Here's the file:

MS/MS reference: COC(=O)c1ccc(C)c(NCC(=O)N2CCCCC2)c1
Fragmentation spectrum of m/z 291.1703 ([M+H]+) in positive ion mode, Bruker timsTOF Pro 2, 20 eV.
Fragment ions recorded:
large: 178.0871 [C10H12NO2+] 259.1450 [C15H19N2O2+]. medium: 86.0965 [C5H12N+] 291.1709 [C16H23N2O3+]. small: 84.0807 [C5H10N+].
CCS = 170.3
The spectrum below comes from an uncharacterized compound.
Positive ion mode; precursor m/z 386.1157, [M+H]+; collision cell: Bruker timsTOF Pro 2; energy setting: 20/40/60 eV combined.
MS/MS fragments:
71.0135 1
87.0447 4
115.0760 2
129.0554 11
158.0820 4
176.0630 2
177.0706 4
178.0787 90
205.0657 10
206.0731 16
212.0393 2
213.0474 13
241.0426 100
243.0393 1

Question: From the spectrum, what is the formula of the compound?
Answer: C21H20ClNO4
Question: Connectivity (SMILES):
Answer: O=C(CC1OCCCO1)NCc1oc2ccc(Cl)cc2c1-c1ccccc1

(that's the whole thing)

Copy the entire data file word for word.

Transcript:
MS/MS reference: COC(=O)c1ccc(C)c(NCC(=O)N2CCCCC2)c1
Fragmentation spectrum of m/z 291.1703 ([M+H]+) in positive ion mode, Bruker timsTOF Pro 2, 20 eV.
Fragment ions recorded:
large: 178.0871 [C10H12NO2+] 259.1450 [C15H19N2O2+]. medium: 86.0965 [C5H12N+] 291.1709 [C16H23N2O3+]. small: 84.0807 [C5H10N+].
CCS = 170.3
The spectrum below comes from an uncharacterized compound.
Positive ion mode; precursor m/z 386.1157, [M+H]+; collision cell: Bruker timsTOF Pro 2; energy setting: 20/40/60 eV combined.
MS/MS fragments:
71.0135 1
87.0447 4
115.0760 2
129.0554 11
158.0820 4
176.0630 2
177.0706 4
178.0787 90
205.0657 10
206.0731 16
212.0393 2
213.0474 13
241.0426 100
243.0393 1

Question: From the spectrum, what is the formula of the compound?
Answer: C21H20ClNO4
Question: Connectivity (SMILES):
Answer: O=C(CC1OCCCO1)NCc1oc2ccc(Cl)cc2c1-c1ccccc1